Seems appropriate to look at a wee polar bear and stick him in a nest. It’s so cold outside…so grateful though, for today’s blue sky. I wish we could protect our wildlife…do something differently. I read an article today that explained that mature polar bears are often so hungry that they turn on their own offspring for sustenance. Some of these truths make me very sad…but I carry on, using the only medium I have at my finger tips to enter into the conversation…my art.
I haven’t left my house for two days except to shovel and throw the frisbee for Max in the back alley. I feel as though I am in my own nest. A bit of Christmas music, though…a bit of baking…and time at my kitchen table, painting, and I’m a pretty happy camper.
The last book I purchased at the second hand shop before leaving Belleville, Ontario was the dutch version of Rien Poortvliet’s Noah’s Ark. It was an absolute treasure at $10.00. As I perused this comprehensive collection of animal and bird illustrations, I thought about how much I could learn by imitating the works contained, as a way of practicing. It is a controversial thing…using another artist’s work as reference, but I think the important thing is to identify the intention and to be upfront about the practice. Appropriation in art is a notion that needs to always be given great consideration.
I’ve decided that sharing my morning coffee with an art board is likely a healthy thing and will get me into the discipline of seeing…analyzing…exploring technique…and painting. I will think of these as quick visual responses to Poortvliet’s works and in no way intend to create accurate renderings. Beginning with the inside front cover, this morning I looked at these two elephants heading for the ark. I’ve decided not to go beyond two hours and began this sketch at 6:00 a.m. I don’t know if I will be able to sustain this practice, but I’m giving it a go.
I would love to hear from other artists about their thoughts on this exercise. To learn more about Rien Poortvliet, known best for his Gnome illustrations, there are several bloggers who have collected various references about his life. Look here and here, as a start. I may just begin another page under the menu heading, ARTIST, where I will publish Poortvliet’s paintings followed by my sketches, but first I’ll see if I can make this a ritual.
A ritual “is a stereotyped sequence of activities involving gestures, words, and objects, performed in a sequestered place, and designed to influence preternatural entities or forces on behalf of the actors’ goals and interests.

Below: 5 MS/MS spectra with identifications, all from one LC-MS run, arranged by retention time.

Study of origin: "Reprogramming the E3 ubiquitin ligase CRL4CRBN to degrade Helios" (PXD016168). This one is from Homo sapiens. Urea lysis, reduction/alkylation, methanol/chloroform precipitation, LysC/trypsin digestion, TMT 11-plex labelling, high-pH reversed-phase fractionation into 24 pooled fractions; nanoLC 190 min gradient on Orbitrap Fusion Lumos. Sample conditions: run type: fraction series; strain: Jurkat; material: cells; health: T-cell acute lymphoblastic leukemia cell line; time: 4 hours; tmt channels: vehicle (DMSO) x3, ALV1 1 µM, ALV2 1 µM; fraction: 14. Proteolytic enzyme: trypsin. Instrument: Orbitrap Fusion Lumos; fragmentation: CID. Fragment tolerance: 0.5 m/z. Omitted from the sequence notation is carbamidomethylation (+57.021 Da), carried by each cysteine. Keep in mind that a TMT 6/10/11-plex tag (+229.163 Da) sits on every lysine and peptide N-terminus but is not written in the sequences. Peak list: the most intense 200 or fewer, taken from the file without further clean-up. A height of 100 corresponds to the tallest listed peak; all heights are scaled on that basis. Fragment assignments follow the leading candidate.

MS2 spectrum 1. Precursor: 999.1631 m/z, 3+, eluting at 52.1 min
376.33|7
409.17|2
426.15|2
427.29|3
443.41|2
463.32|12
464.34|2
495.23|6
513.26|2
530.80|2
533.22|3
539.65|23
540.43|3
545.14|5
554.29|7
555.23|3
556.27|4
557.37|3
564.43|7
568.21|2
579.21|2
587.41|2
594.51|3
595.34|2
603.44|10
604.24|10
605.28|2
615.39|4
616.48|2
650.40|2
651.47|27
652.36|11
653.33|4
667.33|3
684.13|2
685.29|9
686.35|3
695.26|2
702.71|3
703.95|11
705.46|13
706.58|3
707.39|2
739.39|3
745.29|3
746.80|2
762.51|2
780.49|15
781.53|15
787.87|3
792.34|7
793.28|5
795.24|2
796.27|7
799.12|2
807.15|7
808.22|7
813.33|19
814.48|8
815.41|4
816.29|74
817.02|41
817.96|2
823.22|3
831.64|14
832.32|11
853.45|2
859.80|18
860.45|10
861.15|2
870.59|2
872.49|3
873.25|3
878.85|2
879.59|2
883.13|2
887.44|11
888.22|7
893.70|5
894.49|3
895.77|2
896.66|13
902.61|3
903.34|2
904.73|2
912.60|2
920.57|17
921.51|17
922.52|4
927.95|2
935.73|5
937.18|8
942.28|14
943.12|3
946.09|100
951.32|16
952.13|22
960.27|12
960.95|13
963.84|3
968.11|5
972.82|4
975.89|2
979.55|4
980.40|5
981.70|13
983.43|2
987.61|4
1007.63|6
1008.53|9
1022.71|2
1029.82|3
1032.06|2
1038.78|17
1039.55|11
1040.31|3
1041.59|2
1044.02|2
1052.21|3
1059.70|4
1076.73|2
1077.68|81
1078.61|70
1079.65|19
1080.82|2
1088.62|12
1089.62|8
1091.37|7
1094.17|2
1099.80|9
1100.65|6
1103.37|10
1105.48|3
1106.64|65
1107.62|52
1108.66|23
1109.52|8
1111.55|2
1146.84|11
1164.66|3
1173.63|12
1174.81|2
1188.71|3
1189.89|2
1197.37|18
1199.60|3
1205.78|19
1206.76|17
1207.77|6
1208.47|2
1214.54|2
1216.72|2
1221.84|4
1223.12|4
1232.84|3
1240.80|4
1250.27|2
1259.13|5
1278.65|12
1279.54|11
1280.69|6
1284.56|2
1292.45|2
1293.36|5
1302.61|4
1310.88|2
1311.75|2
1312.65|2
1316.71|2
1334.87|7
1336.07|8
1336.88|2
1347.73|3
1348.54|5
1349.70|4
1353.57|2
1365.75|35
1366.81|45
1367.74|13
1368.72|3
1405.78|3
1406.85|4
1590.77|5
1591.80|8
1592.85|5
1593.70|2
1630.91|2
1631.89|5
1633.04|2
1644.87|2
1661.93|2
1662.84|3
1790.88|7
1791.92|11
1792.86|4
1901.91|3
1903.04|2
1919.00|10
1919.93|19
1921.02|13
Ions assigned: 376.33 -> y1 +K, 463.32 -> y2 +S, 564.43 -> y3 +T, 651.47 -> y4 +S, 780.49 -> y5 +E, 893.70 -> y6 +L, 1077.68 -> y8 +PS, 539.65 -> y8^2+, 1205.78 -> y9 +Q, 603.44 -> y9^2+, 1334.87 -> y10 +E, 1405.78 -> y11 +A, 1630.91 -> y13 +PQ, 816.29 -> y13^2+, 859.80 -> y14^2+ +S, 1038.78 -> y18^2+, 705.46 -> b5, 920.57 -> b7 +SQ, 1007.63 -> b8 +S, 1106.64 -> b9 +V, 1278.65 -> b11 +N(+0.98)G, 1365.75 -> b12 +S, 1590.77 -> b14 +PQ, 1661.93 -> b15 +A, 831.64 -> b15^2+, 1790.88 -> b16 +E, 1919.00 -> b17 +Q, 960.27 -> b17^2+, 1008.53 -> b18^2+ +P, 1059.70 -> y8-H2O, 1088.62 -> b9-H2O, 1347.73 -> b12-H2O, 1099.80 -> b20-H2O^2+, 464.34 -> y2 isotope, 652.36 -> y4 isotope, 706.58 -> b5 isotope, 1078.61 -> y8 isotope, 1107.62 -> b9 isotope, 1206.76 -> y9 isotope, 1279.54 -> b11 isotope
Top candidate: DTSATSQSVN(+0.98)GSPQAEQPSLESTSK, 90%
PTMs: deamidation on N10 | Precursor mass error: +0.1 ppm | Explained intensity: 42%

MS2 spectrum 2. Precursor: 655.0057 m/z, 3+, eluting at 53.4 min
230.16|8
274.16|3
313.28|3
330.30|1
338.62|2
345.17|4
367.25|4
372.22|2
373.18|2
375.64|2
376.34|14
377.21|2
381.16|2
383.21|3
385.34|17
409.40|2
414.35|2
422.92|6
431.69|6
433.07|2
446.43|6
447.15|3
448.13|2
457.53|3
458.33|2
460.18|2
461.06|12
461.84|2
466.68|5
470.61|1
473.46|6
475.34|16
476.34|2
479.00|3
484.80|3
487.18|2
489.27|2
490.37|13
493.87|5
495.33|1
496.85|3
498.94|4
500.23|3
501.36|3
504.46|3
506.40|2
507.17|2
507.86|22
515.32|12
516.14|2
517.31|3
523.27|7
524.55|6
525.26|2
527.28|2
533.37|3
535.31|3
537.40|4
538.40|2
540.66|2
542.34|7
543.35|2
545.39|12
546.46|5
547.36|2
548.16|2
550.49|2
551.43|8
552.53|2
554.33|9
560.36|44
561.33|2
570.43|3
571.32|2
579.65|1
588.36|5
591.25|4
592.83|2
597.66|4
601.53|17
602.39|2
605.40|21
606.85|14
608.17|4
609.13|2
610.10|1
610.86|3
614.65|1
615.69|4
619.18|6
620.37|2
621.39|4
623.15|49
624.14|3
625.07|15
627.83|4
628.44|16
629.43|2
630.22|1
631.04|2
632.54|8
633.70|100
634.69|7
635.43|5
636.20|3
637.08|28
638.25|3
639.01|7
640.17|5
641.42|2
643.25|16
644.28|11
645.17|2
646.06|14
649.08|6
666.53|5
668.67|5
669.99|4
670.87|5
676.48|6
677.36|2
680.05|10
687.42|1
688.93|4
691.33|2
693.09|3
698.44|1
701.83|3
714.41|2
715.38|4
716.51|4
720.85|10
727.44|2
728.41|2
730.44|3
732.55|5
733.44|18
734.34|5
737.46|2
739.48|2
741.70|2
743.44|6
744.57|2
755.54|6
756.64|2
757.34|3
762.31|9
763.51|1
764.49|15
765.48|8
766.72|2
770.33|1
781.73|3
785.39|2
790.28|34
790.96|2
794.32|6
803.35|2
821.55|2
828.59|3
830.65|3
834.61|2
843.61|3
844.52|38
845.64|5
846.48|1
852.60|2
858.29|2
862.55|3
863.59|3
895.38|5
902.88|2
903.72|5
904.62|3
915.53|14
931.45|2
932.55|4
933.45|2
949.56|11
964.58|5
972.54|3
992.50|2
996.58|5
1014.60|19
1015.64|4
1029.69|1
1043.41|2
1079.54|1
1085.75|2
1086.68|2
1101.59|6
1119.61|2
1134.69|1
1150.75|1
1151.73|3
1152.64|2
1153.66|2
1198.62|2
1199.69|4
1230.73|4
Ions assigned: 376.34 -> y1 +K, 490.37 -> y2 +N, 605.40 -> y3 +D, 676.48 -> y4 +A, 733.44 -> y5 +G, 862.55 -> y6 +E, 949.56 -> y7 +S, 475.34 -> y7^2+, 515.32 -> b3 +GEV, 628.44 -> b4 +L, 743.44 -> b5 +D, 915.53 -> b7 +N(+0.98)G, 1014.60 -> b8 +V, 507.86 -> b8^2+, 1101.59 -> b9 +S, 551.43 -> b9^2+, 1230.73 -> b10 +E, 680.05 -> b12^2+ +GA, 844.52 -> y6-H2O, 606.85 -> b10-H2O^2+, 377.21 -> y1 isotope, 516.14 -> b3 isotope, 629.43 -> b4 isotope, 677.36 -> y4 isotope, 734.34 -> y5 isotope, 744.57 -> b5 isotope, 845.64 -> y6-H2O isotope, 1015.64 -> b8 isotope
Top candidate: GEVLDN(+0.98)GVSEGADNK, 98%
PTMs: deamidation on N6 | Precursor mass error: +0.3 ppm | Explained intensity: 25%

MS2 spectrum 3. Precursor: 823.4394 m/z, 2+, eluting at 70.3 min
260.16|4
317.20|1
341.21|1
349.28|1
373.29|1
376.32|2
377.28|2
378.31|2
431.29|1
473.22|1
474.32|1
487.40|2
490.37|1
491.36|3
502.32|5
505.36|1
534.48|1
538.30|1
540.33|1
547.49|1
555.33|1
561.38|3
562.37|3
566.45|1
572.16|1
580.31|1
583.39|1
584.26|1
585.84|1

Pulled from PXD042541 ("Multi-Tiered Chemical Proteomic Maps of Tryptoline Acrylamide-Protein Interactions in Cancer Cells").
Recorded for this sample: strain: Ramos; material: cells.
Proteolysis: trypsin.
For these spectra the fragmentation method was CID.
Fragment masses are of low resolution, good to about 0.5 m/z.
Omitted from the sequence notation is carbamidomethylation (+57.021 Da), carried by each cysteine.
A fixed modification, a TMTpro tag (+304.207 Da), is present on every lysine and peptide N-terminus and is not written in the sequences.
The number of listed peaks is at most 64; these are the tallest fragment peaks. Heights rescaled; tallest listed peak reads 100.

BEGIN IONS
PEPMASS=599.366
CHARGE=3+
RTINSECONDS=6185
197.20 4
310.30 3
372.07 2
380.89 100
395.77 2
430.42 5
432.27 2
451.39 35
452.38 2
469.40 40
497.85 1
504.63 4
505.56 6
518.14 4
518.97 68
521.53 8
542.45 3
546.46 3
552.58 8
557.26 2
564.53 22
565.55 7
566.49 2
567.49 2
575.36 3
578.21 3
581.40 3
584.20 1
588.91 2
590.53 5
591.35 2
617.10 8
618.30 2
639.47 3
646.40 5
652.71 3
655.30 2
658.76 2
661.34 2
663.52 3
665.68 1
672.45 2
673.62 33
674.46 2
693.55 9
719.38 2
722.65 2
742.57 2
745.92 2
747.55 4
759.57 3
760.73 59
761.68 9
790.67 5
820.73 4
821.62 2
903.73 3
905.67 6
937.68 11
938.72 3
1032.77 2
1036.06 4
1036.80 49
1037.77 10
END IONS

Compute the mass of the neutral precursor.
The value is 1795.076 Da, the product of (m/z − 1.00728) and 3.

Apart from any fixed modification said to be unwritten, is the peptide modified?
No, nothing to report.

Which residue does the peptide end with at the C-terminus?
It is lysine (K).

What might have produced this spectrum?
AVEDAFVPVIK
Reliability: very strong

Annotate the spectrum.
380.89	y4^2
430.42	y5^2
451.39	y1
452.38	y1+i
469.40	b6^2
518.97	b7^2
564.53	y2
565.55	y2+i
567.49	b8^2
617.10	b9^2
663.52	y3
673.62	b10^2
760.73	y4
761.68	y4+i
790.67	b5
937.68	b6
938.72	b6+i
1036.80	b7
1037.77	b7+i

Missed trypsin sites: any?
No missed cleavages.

I met the young artist, Graham Krenz, at the Gorilla House LIVE ART battles last week. I had been admiring his work in a downstairs studio space for a couple of months, but had never met him. Given my own exploration of endangered species and my longing to paint and talk about an eventual ‘complete’ Covenant Series, his work spoke to me on a more intimate level.
It is not an unusual thing for me to drive out of the suburbs and find a rabbit, lifeless on the side of a road…or the blue-black incandescent feathers of a magpie juxtaposed with the brilliant white of its lifeless body. I’ve thought often about the proximity of human kind to animals and our encroachment on their spaces. Graham’s work speaks of this in a powerfully sad way.
I think that submersing biblical text into my artwork causes people to read scripture. Graham’s work creates a more ‘in the face’ statement by depicting the lifeless figures of these beautiful creatures on the surface of his work. The viewer is compelled to ‘feel’ something about the subject matter.
In his own words about his art…
“I have, for the past year, spent almost every day in Calgary’s expansive
suburbs. Their scale and uniformity are staggering- but they are not islands.
There is a constant influx of wild and semi-tame fauna living out private lives in
every possible vacant space between homes. Many have been displaced and
many creatures have long since left the Calgary area, but some have stayed,
and many have carved out a niche that has allowed them to succeed and thrive.
Despite this superficially easy life, many die alone in fields or beside roads due
to human intervention or negligence.
There is always the argument that our effect is simply an indirect
consequence of our pursuit of comfort and happiness. That argument implies
we are accidentally constructing these vast tracts of stucco and concrete, and I
reject it entirely. We are directly responsible for an entire co-dependent
ecosystem of waste, scavenging and opportunism. A vacant lot does not revert
to nature. The layers of soil have been excavated and disturbed, the long grass
is choked with plastic bags and the dirt itself is polluted with shards of glass and
junk. It is a new ecosystem defined by the city surrounding it.
However, I haven’t noticed any profound physical suffering in the animals
I’ve encountered. I see coyotes so fat they barely bother to run away, and deer
cheerfully lounging on faux-stone front patios, safe from the comically well-fed
coyotes. They are as addicted to our food and comfort as we are.
I draw these suburban creatures after their death, whatever the cause. I
use ground chalk, marble dust, and water as my primary media and the work is
applied to supports salvaged from the never-ending conveyor belt of furniture
moving through our bedroom communities. Most of what we consider stylish
and comfortable today will not be recycled, and will surely end up buried
beneath our homes in the future. This is our suburban legacy: Animals addicted
to calories and humans addicted to furniture. Here they are, together at last.”